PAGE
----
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See inside the 2013 Report to the Nation

The Boy Scouts of America is a 3.6-million-strong, outdoor-ready, community-serving, patriotism-preserving, values-validating force for good. And we’re just getting started.

But wait. I’m preaching to the choir here.

The real people who need to know about the BSA and our 6 million nights of camping, 56,841 Eagle Scouts and 17 million hours of community service last year are the ones who don’t don a uniform each week.

That’s why a group of nine outstanding BSA representatives have descended upon Washington, D.C., this week to deliver the 2013 Report to the Nation. Think of it as the CliffsNotes version of the past year in Scouting.

The idea is to make it easy for politicians, CEOs and members of non-Scouting families to see that Scouting continues to create “conscientious, responsible and productive citizens” — as the last line of the report puts it.

First I’ll point out my favorite parts of the Report to the Nation, and then I’ll share the full report so you can pick out your own highlights. It’s all after the jump.

10 highlights from the 2013 Report to the Nation
  1. Scouts camped a total of 6,093,410 nights during 2013.
  2. The BSA has more than 2.6 million youth members and more than 1 million adult volunteers in more than 280 local councils throughout the United States and its territories.
  3. During 2013, Scouts across America recorded 17,042,938 hours of service to their communities.
  4. Put those hours of service against the national volunteer-hour value of $22.14 and that’s more than $377 million worth of service in 2013.
  5. Scouts and Scouters collected millions of pounds of food through Scouting for Food.
  6. More than 7,900 volunteers serve more than 19,750 youth annually on military bases around the world.
  7. 56,841 Scouts earned the rank of Eagle Scout in 2013. (More Eagle Scout numbers here.)
  8. The BSA has awarded more than 100,000 Presidential Active Lifestyle Awards to Scouts completing a 60-day fitness challenge.
  9. The number of STEM-related merit badges was increased to 61.
  10. 1.1 million Scouts attended our high-adventure camps in New Mexico, Minnesota, and Florida, as well as thousands of our day and summer camps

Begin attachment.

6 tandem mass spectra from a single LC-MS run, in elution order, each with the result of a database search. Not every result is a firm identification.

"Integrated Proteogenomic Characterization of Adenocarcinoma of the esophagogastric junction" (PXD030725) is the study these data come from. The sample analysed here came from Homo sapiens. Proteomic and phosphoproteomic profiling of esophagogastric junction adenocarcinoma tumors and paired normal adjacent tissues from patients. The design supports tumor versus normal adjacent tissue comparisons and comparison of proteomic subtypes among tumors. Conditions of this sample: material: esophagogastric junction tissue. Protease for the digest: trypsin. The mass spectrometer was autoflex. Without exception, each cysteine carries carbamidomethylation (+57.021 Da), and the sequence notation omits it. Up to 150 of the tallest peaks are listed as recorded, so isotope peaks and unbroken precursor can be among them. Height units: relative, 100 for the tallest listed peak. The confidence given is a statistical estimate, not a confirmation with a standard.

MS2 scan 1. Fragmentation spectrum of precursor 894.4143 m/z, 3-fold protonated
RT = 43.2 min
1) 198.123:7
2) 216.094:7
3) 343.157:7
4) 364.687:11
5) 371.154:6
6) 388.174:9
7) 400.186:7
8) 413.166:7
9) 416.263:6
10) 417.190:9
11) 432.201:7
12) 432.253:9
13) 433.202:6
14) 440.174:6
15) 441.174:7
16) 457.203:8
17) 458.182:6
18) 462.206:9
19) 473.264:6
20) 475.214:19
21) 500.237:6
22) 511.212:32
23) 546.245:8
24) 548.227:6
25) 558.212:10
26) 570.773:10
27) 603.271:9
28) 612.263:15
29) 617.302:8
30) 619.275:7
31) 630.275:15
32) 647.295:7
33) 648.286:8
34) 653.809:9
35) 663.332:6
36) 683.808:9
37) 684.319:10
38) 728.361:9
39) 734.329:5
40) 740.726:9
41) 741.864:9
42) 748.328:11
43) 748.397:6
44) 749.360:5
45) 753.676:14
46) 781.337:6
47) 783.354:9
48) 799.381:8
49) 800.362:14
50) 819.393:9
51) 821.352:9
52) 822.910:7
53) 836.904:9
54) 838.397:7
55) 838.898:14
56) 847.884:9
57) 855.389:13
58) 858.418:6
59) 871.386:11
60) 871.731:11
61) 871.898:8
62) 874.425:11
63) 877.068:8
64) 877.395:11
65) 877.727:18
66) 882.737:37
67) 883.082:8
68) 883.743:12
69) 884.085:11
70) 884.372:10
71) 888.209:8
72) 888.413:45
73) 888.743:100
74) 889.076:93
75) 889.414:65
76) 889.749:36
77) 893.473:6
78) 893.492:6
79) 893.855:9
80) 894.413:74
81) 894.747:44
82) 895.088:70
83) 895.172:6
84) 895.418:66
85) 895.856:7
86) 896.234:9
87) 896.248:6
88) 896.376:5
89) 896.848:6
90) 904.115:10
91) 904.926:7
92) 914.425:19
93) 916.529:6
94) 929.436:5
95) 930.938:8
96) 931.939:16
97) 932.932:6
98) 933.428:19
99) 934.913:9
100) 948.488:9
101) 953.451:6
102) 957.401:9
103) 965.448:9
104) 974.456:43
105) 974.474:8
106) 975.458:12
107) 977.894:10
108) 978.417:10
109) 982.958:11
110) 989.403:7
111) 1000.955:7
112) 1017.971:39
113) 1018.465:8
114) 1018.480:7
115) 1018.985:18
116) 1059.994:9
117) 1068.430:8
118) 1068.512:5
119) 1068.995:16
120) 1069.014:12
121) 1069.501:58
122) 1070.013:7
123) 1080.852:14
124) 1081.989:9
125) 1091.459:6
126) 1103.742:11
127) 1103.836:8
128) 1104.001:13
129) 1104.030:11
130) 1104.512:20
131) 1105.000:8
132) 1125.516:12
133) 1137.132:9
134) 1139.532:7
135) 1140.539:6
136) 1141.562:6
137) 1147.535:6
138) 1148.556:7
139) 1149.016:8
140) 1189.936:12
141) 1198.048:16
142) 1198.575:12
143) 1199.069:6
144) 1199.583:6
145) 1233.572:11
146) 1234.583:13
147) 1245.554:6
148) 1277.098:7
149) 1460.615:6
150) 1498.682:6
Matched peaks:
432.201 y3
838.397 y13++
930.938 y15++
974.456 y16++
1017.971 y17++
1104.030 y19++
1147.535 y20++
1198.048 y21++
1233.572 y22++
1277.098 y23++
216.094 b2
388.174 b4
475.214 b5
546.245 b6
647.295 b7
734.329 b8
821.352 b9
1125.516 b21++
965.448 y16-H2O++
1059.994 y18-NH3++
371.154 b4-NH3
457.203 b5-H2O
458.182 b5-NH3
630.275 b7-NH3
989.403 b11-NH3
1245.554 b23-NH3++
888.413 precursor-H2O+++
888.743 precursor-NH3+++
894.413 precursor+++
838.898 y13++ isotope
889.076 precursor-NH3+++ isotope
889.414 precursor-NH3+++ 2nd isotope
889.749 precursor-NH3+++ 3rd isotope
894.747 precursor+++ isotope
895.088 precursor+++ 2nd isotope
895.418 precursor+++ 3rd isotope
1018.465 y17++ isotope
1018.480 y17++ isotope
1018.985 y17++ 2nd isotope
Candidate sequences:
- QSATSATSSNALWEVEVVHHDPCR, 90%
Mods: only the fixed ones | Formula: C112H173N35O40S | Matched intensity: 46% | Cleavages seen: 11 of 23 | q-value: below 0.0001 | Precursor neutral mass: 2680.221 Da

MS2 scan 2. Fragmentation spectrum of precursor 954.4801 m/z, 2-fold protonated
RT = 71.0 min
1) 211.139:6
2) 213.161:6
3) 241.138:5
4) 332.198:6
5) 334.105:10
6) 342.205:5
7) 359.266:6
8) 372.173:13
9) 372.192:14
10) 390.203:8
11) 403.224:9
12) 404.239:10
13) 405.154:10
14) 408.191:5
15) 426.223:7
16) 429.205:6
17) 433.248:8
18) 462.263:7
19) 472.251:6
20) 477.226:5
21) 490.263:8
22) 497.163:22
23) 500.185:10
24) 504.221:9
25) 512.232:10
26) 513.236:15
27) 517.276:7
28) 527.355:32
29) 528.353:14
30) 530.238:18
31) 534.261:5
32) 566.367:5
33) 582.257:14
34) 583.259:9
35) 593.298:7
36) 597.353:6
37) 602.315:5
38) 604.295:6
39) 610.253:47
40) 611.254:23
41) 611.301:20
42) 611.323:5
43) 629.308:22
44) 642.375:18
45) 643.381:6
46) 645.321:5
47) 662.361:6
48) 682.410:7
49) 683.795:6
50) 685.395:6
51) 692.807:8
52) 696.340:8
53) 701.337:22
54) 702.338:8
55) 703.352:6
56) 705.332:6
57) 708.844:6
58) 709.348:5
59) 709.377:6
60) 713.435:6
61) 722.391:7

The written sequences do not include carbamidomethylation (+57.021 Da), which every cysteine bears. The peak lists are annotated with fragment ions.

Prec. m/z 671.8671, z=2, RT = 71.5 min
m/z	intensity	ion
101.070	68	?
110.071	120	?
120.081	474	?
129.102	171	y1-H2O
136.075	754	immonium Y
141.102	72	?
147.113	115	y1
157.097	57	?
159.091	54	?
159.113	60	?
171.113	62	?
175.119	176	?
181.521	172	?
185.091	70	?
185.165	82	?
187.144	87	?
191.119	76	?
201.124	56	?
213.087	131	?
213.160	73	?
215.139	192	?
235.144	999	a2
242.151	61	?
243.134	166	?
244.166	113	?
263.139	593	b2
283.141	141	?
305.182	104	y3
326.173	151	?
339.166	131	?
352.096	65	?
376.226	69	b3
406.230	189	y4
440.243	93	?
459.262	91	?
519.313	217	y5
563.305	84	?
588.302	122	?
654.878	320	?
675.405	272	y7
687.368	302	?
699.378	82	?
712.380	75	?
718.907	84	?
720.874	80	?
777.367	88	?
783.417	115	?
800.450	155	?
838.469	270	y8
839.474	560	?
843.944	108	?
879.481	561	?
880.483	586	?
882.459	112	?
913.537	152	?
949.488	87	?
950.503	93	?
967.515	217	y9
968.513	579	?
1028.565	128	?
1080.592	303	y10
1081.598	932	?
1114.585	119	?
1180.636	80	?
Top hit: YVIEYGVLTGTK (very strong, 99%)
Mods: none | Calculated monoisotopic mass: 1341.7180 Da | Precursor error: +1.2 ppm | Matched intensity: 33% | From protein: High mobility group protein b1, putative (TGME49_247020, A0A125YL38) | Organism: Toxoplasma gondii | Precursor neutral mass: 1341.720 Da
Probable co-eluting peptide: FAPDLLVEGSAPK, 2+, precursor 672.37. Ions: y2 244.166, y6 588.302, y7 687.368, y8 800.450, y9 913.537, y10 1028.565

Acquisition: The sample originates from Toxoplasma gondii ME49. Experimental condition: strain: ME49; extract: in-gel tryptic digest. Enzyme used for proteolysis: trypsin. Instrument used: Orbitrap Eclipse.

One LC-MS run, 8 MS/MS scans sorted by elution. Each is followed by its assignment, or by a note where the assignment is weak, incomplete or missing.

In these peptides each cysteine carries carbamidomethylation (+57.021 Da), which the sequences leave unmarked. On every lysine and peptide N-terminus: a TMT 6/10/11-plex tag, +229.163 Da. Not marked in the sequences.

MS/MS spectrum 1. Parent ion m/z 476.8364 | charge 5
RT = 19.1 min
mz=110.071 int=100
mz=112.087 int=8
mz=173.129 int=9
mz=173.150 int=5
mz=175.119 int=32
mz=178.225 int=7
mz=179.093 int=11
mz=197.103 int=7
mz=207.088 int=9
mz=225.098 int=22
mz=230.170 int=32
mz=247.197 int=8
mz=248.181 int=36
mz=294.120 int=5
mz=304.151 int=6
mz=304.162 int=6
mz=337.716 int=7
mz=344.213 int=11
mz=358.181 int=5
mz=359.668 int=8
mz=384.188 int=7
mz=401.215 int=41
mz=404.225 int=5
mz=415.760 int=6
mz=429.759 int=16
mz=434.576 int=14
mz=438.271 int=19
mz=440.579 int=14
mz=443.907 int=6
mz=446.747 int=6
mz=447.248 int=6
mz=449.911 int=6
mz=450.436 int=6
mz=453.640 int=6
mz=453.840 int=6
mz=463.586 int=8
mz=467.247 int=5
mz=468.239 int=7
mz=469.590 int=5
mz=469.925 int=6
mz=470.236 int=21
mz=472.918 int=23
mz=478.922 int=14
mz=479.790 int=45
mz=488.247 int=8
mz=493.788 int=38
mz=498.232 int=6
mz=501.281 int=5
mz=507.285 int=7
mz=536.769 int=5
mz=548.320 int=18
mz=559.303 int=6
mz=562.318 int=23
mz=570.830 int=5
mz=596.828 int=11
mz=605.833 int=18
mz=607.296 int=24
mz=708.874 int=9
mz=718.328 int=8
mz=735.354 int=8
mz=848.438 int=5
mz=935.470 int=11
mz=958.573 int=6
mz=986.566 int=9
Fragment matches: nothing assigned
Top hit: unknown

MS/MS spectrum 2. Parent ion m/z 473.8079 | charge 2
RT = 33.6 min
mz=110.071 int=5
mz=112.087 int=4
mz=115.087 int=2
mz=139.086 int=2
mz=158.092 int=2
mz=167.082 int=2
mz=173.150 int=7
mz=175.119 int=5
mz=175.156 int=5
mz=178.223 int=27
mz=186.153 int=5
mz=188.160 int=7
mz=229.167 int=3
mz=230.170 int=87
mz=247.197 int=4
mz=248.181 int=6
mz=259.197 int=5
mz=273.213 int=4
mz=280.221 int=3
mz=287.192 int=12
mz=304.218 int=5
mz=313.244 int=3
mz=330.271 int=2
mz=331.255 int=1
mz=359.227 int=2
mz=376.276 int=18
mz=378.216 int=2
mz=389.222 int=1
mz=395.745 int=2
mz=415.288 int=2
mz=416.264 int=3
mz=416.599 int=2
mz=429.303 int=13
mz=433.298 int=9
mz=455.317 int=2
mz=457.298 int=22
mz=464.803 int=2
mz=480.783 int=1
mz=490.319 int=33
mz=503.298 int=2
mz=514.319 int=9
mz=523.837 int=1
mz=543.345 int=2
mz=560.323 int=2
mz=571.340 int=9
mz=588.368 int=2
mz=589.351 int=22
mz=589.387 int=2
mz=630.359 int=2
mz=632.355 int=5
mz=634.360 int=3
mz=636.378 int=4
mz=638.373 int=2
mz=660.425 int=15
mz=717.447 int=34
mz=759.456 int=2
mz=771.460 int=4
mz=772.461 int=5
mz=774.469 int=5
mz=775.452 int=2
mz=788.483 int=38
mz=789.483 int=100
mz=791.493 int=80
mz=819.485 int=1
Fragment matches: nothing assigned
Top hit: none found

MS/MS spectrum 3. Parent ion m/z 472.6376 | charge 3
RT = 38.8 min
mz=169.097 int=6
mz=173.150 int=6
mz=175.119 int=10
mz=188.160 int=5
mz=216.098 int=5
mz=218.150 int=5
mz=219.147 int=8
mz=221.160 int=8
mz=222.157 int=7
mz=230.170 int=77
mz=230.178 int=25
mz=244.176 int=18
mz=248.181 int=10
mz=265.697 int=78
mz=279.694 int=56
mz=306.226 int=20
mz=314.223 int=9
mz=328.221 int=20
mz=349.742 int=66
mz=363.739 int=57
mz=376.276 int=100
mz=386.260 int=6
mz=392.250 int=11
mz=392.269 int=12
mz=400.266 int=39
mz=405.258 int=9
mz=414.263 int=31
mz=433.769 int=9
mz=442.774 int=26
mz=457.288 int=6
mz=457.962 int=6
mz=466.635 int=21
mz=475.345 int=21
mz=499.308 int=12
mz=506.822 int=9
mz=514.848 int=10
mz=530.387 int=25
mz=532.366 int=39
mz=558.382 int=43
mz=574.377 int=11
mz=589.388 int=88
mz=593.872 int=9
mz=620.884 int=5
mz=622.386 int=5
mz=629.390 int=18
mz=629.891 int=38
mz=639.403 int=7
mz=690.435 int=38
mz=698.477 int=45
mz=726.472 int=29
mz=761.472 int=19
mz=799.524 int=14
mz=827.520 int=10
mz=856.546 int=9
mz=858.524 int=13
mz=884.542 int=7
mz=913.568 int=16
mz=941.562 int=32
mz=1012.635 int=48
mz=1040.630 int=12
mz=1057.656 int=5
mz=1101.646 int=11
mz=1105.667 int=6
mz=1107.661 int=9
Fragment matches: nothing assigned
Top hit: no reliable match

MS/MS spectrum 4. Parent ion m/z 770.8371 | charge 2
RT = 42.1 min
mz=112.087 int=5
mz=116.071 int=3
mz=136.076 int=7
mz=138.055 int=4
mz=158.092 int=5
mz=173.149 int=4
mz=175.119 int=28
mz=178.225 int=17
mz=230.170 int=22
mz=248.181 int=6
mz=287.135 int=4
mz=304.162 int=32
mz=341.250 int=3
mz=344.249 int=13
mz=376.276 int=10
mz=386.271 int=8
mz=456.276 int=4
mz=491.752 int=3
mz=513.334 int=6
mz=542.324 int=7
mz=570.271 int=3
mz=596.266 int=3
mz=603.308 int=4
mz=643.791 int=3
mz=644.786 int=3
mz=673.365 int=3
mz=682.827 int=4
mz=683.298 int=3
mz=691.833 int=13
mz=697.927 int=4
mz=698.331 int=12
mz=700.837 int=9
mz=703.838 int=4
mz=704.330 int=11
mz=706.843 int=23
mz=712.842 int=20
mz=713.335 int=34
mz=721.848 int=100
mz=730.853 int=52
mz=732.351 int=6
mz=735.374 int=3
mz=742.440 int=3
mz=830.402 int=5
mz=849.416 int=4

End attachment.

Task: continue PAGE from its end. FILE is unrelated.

The 2013 Report to the Nation

Read the whole thing here (PDF).

8 Comments on See inside the 2013 Report to the Nation

  1. Will the numbers here and in the PDF be used to update this page?

    • Presumably. I’m not sure when that gets updated.

  2. Compared to last year cub scouts are down 111,387 members and compared to 2011, they are down 165,896. That’s not good. That’s a 10% drop in two years.

    On the plus side, the Boy Scouts gained 41,216 from last year which is about 5% increase.

    But Cub Scouts feed Boy Scouts for the most part. I’m guessing there’s a lag (I only have data back to 2011.) So it’s possible Boy Scouts increased because of gains several years ago from Cub Scouts and that we might see Boy Scouts drop in the future because of decreased Cub Scouts today.

    However, the new membership change is probably also an influence and is hard to see with my limited data.

    • Mike, the 2012 report to the nation pegs BS at 910,668 ( I think that’s because it lumps varsity and boy scouts together. The “At a Glance” splits them. So, we lost a few percent 🙁 … can’t tell how many varisity vs. boys from these numbers.

    • On the flip side, our troop and crew got their charters in late, so you can add about 15 paid youth to the one, and 9 to the other. 😉

  3. So do we have any idea what the tenure is of the average scout when they leave the program? How many are one-year blips on the radar compared with those who age out by turning 18 after bridging into the program from cub scouts at 10-1/2?

  4. Lots of great information. Do they have the data available to compare over the last 5 or 10 years like a business may do?

  5. How many Venture Silver?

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